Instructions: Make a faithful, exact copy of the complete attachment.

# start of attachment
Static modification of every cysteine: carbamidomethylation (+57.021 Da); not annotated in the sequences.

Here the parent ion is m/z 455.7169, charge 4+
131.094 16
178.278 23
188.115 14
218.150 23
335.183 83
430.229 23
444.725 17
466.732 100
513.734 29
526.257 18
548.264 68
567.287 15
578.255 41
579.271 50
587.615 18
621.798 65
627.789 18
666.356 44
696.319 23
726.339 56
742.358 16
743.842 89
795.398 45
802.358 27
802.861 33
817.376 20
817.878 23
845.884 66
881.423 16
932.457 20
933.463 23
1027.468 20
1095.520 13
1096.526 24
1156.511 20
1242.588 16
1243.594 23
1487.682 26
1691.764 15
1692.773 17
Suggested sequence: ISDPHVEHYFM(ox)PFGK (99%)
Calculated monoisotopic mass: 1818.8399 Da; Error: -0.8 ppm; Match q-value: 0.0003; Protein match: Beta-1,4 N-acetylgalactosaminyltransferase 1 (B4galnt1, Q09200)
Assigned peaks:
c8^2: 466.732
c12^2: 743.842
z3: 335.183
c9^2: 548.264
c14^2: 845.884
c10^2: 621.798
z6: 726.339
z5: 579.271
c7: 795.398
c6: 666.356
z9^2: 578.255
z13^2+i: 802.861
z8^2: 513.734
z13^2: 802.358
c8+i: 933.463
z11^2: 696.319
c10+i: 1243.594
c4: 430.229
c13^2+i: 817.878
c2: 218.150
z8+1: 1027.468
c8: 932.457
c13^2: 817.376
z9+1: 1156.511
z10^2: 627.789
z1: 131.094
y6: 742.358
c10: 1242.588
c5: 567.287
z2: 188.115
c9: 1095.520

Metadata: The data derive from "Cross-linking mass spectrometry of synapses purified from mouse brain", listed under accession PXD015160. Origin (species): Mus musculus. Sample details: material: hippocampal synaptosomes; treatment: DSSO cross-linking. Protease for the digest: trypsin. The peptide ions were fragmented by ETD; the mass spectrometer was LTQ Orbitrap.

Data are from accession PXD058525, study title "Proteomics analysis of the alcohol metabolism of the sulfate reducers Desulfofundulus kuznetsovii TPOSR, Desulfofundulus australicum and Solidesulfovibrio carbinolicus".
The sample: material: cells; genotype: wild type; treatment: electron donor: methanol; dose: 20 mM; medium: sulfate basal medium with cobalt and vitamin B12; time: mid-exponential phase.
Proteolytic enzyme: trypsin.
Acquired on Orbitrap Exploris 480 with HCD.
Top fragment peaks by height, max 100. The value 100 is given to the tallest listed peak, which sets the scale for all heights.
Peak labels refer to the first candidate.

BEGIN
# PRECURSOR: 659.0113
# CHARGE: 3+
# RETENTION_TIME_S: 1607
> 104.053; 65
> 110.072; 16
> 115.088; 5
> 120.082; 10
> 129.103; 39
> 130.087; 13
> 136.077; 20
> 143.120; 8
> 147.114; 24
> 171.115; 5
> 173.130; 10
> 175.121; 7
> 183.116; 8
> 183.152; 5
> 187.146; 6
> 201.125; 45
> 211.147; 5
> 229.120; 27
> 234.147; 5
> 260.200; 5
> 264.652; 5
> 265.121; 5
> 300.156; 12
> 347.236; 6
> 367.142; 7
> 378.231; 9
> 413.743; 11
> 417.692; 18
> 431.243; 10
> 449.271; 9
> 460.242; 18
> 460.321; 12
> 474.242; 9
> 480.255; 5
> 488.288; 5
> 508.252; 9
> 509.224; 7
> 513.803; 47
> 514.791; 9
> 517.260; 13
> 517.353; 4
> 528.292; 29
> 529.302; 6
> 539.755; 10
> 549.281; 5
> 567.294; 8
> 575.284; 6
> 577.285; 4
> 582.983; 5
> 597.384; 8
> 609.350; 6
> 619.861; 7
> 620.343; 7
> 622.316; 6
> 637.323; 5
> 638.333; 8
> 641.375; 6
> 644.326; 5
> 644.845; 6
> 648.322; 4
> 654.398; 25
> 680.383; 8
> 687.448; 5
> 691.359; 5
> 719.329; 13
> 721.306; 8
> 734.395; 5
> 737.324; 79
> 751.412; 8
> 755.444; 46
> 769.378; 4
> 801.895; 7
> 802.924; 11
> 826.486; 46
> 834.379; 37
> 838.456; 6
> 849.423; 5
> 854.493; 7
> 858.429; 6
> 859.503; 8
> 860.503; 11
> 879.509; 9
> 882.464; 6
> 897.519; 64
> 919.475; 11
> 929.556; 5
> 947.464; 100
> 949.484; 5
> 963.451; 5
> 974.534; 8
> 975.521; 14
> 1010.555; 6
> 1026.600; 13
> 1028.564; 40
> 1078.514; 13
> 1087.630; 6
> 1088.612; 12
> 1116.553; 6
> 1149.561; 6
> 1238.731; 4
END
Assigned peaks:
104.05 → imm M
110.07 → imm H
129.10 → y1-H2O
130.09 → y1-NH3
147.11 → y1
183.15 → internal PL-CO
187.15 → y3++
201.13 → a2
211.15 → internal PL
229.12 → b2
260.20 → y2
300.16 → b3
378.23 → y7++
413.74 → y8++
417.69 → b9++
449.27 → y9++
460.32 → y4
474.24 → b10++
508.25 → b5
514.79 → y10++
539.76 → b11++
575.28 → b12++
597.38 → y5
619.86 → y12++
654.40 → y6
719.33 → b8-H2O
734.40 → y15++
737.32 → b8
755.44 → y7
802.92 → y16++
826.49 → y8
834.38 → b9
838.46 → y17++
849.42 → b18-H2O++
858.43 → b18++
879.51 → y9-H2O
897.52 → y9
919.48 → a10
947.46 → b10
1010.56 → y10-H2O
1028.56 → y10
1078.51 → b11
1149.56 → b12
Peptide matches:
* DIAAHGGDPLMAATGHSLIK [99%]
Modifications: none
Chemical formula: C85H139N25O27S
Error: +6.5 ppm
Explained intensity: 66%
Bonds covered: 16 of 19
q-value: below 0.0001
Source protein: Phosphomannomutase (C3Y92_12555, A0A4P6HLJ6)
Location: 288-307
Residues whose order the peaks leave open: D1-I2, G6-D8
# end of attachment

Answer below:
Static modification of every cysteine: carbamidomethylation (+57.021 Da); not annotated in the sequences.

Here the parent ion is m/z 455.7169, charge 4+
131.094 16
178.278 23
188.115 14
218.150 23
335.183 83
430.229 23
444.725 17
466.732 100
513.734 29
526.257 18
548.264 68
567.287 15
578.255 41
579.271 50
587.615 18
621.798 65
627.789 18
666.356 44
696.319 23
726.339 56
742.358 16
743.842 89
795.398 45
802.358 27
802.861 33
817.376 20
817.878 23
845.884 66
881.423 16
932.457 20
933.463 23
1027.468 20
1095.520 13
1096.526 24
1156.511 20
1242.588 16
1243.594 23
1487.682 26
1691.764 15
1692.773 17
Suggested sequence: ISDPHVEHYFM(ox)PFGK (99%)
Calculated monoisotopic mass: 1818.8399 Da; Error: -0.8 ppm; Match q-value: 0.0003; Protein match: Beta-1,4 N-acetylgalactosaminyltransferase 1 (B4galnt1, Q09200)
Assigned peaks:
c8^2: 466.732
c12^2: 743.842
z3: 335.183
c9^2: 548.264
c14^2: 845.884
c10^2: 621.798
z6: 726.339
z5: 579.271
c7: 795.398
c6: 666.356
z9^2: 578.255
z13^2+i: 802.861
z8^2: 513.734
z13^2: 802.358
c8+i: 933.463
z11^2: 696.319
c10+i: 1243.594
c4: 430.229
c13^2+i: 817.878
c2: 218.150
z8+1: 1027.468
c8: 932.457
c13^2: 817.376
z9+1: 1156.511
z10^2: 627.789
z1: 131.094
y6: 742.358
c10: 1242.588
c5: 567.287
z2: 188.115
c9: 1095.520

Metadata: The data derive from "Cross-linking mass spectrometry of synapses purified from mouse brain", listed under accession PXD015160. Origin (species): Mus musculus. Sample details: material: hippocampal synaptosomes; treatment: DSSO cross-linking. Protease for the digest: trypsin. The peptide ions were fragmented by ETD; the mass spectrometer was LTQ Orbitrap.

Data are from accession PXD058525, study title "Proteomics analysis of the alcohol metabolism of the sulfate reducers Desulfofundulus kuznetsovii TPOSR, Desulfofundulus australicum and Solidesulfovibrio carbinolicus".
The sample: material: cells; genotype: wild type; treatment: electron donor: methanol; dose: 20 mM; medium: sulfate basal medium with cobalt and vitamin B12; time: mid-exponential phase.
Proteolytic enzyme: trypsin.
Acquired on Orbitrap Exploris 480 with HCD.
Top fragment peaks by height, max 100. The value 100 is given to the tallest listed peak, which sets the scale for all heights.
Peak labels refer to the first candidate.

BEGIN
# PRECURSOR: 659.0113
# CHARGE: 3+
# RETENTION_TIME_S: 1607
> 104.053; 65
> 110.072; 16
> 115.088; 5
> 120.082; 10
> 129.103; 39
> 130.087; 13
> 136.077; 20
> 143.120; 8
> 147.114; 24
> 171.115; 5
> 173.130; 10
> 175.121; 7
> 183.116; 8
> 183.152; 5
> 187.146; 6
> 201.125; 45
> 211.147; 5
> 229.120; 27
> 234.147; 5
> 260.200; 5
> 264.652; 5
> 265.121; 5
> 300.156; 12
> 347.236; 6
> 367.142; 7
> 378.231; 9
> 413.743; 11
> 417.692; 18
> 431.243; 10
> 449.271; 9
> 460.242; 18
> 460.321; 12
> 474.242; 9
> 480.255; 5
> 488.288; 5
> 508.252; 9
> 509.224; 7
> 513.803; 47
> 514.791; 9
> 517.260; 13
> 517.353; 4
> 528.292; 29
> 529.302; 6
> 539.755; 10
> 549.281; 5
> 567.294; 8
> 575.284; 6
> 577.285; 4
> 582.983; 5
> 597.384; 8
> 609.350; 6
> 619.861; 7
> 620.343; 7
> 622.316; 6
> 637.323; 5
> 638.333; 8
> 641.375; 6
> 644.326; 5
> 644.845; 6
> 648.322; 4
> 654.398; 25
> 680.383; 8
> 687.448; 5
> 691.359; 5
> 719.329; 13
> 721.306; 8
> 734.395; 5
> 737.324; 79
> 751.412; 8
> 755.444; 46
> 769.378; 4
> 801.895; 7
> 802.924; 11
> 826.486; 46
> 834.379; 37
> 838.456; 6
> 849.423; 5
> 854.493; 7
> 858.429; 6
> 859.503; 8
> 860.503; 11
> 879.509; 9
> 882.464; 6
> 897.519; 64
> 919.475; 11
> 929.556; 5
> 947.464; 100
> 949.484; 5
> 963.451; 5
> 974.534; 8
> 975.521; 14
> 1010.555; 6
> 1026.600; 13
> 1028.564; 40
> 1078.514; 13
> 1087.630; 6
> 1088.612; 12
> 1116.553; 6
> 1149.561; 6
> 1238.731; 4
END
Assigned peaks:
104.05 → imm M
110.07 → imm H
129.10 → y1-H2O
130.09 → y1-NH3
147.11 → y1
183.15 → internal PL-CO
187.15 → y3++
201.13 → a2
211.15 → internal PL
229.12 → b2
260.20 → y2
300.16 → b3
378.23 → y7++
413.74 → y8++
417.69 → b9++
449.27 → y9++
460.32 → y4
474.24 → b10++
508.25 → b5
514.79 → y10++
539.76 → b11++
575.28 → b12++
597.38 → y5
619.86 → y12++
654.40 → y6
719.33 → b8-H2O
734.40 → y15++
737.32 → b8
755.44 → y7
802.92 → y16++
826.49 → y8
834.38 → b9
838.46 → y17++
849.42 → b18-H2O++
858.43 → b18++
879.51 → y9-H2O
897.52 → y9
919.48 → a10
947.46 → b10
1010.56 → y10-H2O
1028.56 → y10
1078.51 → b11
1149.56 → b12
Peptide matches:
* DIAAHGGDPLMAATGHSLIK [99%]
Modifications: none
Chemical formula: C85H139N25O27S
Error: +6.5 ppm
Explained intensity: 66%
Bonds covered: 16 of 19
q-value: below 0.0001
Source protein: Phosphomannomutase (C3Y92_12555, A0A4P6HLJ6)
Location: 288-307
Residues whose order the peaks leave open: D1-I2, G6-D8